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Innovative Houston-based pharmacy debuts new $55M facility

The new 86,000-square-foot facility features innovative technology for purifying water, automation, and more. Photo courtesy of Empower Pharmacy

Adding heft to Houston's health care economy, Empower Pharmacy on August 26 publicly debuted what the company bills as North America's most technologically advanced compounding pharmacy.

Highlights of the new $55 million, 86,000-square-foot facility include extensive automation, a top-of-the line cleanroom, and equipment that generates purified water, clean steam, and clean compressed air. The space also features a warehouse capable of storing at least nine months of raw pharmaceutical ingredients to minimize supply chain problems.

Houston-based Empower Pharmacy supplies pharmaceutical products to more than 1 million patients and 2,000 institutions across the country each year.

As described by the U.S. Food and Drug Administration (FDA), drug compounding involves combining, mixing, or altering ingredients to create a medication tailored to the needs of an individual patient. Compounding includes the blending of two or more drugs. Compounded drugs are not FDA-approved.

The new Empower Pharmacy facility, at 7601 N. Sam Houston Parkway W., opened earlier this month.

"This innovative facility, combined with our more than 500 dedicated employees, enables us to increase our operational capacity, allowing us to prepare thousands of custom prescriptions each day for millions of patients across the country," Shaun Noorian, founder and CEO of Empower Pharmacy, says in a news release. "We are setting a new standard for compounded medicine, striving to achieve a superior pharmaceutical experience, from order placement to delivery."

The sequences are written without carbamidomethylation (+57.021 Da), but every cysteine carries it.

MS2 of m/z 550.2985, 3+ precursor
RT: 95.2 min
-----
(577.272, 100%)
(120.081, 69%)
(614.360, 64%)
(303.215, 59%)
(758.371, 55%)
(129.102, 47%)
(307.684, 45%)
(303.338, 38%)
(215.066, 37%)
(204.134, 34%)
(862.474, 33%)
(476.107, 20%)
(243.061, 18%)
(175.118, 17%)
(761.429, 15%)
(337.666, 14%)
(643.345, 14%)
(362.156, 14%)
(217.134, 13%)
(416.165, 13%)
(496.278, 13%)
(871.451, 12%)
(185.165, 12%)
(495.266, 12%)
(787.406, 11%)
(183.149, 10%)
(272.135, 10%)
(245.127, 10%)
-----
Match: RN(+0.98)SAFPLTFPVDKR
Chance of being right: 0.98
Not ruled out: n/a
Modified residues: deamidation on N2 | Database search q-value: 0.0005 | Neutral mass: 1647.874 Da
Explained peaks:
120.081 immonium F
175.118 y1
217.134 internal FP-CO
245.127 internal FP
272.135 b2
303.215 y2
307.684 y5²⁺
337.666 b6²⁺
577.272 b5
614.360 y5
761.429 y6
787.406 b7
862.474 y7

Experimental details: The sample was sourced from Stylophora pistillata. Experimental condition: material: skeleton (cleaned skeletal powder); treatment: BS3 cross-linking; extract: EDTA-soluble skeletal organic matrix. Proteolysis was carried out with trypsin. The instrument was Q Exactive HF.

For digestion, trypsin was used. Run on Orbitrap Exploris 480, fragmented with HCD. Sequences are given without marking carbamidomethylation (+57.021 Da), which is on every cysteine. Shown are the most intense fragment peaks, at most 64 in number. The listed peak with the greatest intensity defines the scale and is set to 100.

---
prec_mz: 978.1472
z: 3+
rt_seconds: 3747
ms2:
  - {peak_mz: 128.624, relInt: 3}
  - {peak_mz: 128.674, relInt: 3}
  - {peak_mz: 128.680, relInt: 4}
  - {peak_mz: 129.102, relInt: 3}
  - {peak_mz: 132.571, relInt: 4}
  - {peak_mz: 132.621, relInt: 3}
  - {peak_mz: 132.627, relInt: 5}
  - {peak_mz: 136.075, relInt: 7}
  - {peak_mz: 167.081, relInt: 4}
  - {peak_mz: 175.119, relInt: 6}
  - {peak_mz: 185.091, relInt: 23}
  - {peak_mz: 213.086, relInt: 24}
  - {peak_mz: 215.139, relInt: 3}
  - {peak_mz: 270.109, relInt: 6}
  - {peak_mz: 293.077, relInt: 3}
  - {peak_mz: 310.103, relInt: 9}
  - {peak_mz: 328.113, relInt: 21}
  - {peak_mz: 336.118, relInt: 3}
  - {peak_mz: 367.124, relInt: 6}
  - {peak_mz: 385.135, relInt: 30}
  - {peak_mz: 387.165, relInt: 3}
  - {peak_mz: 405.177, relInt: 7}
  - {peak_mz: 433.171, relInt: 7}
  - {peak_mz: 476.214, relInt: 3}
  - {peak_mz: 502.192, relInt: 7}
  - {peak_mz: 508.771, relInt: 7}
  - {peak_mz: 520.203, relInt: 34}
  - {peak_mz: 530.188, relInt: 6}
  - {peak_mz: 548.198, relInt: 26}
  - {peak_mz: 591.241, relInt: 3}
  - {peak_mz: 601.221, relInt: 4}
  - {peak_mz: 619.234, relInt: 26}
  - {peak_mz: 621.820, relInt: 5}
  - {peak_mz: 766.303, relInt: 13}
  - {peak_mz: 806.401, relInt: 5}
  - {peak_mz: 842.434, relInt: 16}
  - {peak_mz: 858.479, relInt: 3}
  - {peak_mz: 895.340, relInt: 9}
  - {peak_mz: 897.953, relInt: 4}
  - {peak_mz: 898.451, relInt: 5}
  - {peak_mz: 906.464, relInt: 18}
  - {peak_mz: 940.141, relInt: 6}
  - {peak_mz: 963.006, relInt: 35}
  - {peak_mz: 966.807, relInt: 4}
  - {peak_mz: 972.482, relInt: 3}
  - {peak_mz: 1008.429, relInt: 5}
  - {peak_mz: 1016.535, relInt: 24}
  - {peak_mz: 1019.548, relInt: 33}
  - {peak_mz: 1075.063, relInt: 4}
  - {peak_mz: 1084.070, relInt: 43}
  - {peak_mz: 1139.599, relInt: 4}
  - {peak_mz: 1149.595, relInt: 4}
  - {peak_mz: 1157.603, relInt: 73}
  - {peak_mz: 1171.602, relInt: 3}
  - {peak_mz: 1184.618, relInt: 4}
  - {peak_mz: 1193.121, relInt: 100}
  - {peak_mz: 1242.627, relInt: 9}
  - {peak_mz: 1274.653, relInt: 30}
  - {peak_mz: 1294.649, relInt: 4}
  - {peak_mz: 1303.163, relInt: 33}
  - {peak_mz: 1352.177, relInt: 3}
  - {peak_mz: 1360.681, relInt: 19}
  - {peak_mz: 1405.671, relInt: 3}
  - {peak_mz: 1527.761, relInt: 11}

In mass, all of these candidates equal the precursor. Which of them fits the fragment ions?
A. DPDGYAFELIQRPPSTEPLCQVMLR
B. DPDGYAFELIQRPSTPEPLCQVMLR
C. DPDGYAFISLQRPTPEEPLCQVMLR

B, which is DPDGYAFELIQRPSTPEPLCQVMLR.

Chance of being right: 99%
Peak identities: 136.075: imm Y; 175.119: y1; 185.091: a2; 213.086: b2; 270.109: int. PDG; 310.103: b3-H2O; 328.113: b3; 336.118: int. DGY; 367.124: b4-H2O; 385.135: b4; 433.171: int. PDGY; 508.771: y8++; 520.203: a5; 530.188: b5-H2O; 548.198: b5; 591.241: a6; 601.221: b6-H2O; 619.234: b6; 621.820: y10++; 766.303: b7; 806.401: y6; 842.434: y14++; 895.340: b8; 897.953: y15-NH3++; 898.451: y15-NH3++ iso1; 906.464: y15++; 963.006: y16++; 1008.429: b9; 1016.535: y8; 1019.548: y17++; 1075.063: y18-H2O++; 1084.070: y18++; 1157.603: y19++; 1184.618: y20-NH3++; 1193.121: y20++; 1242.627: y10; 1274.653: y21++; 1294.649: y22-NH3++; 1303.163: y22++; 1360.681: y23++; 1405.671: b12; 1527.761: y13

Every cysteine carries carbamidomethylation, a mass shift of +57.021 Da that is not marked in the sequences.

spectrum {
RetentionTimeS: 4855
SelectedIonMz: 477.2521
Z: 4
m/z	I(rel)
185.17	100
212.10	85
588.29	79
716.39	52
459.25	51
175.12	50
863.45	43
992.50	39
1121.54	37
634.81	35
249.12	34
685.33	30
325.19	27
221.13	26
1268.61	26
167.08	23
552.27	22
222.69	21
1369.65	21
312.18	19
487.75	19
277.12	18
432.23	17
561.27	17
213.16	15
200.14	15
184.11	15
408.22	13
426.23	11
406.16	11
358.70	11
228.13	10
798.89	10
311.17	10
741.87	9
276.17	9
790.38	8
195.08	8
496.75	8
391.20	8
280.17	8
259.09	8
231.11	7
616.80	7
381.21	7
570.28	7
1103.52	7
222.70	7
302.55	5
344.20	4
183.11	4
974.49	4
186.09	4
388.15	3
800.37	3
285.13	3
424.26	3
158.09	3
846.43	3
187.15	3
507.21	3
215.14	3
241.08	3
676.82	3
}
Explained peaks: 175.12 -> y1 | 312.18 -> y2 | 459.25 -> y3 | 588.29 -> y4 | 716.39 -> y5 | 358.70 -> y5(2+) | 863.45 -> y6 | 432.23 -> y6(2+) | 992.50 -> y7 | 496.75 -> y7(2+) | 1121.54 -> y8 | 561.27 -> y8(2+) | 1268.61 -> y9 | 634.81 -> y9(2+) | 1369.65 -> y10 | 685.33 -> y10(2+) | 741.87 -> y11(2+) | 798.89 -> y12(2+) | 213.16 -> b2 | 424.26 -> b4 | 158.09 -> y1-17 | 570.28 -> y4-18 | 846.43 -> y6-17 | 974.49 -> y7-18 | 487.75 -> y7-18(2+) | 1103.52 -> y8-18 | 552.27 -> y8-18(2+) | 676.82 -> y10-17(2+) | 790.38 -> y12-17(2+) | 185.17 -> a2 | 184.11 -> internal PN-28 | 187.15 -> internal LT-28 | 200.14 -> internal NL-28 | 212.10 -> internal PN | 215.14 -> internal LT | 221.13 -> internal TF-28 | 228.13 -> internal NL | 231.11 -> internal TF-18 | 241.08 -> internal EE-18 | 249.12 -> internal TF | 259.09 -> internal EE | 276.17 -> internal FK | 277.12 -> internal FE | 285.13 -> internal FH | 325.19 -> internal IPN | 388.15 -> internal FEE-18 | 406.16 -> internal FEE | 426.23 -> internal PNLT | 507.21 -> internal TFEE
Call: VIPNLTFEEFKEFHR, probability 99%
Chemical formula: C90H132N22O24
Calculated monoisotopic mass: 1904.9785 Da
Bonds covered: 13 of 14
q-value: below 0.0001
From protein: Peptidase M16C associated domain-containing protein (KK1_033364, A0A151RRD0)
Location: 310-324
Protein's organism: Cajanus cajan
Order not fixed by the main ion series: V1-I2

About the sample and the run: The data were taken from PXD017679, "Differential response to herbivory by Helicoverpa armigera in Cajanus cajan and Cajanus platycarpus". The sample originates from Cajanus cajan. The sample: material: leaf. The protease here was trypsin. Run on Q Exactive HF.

Empower Pharmacy has opened its new space — with an additional facility in the works for next year. Photo courtesy of Empower

Next year, Empower Pharmacy plans to open a second facility mirroring the new facility, but this one will operate with a federal 503B license. The license will let Empower Pharmacy make compounding medicines and sell them directly to hospitals, doctor's offices and other health care institutions.

Brunner calls Empower Pharmacy "a leader in pharmacy compounding, pushing the envelope in terms of innovation and technology. With this new state-of-the-art facility, they're not only increasing capacity, but also elevating compliance and safety and — most importantly — the care they provide patients."

In July, Noorian told InnovationMap that he started Empower Pharmacy out of frustration with medication he was getting from a compounding pharmacy in Houston. At the time, he was a hydraulic fracturing field engineer at Schlumberger.

Noorian initially operated his pharmacy from 100 square feet of leased space in a doctor's office.

"Slowly but surely, patients and prescribers around the area were very happy with the level of service and quality that they were receiving from our pharmacy. And we would get more requests through simple word of mouth and reputation," Noorian recalled. "We grew pretty quickly out of that space and then built out a 1,500-square-foot space in a shopping center a couple of years later."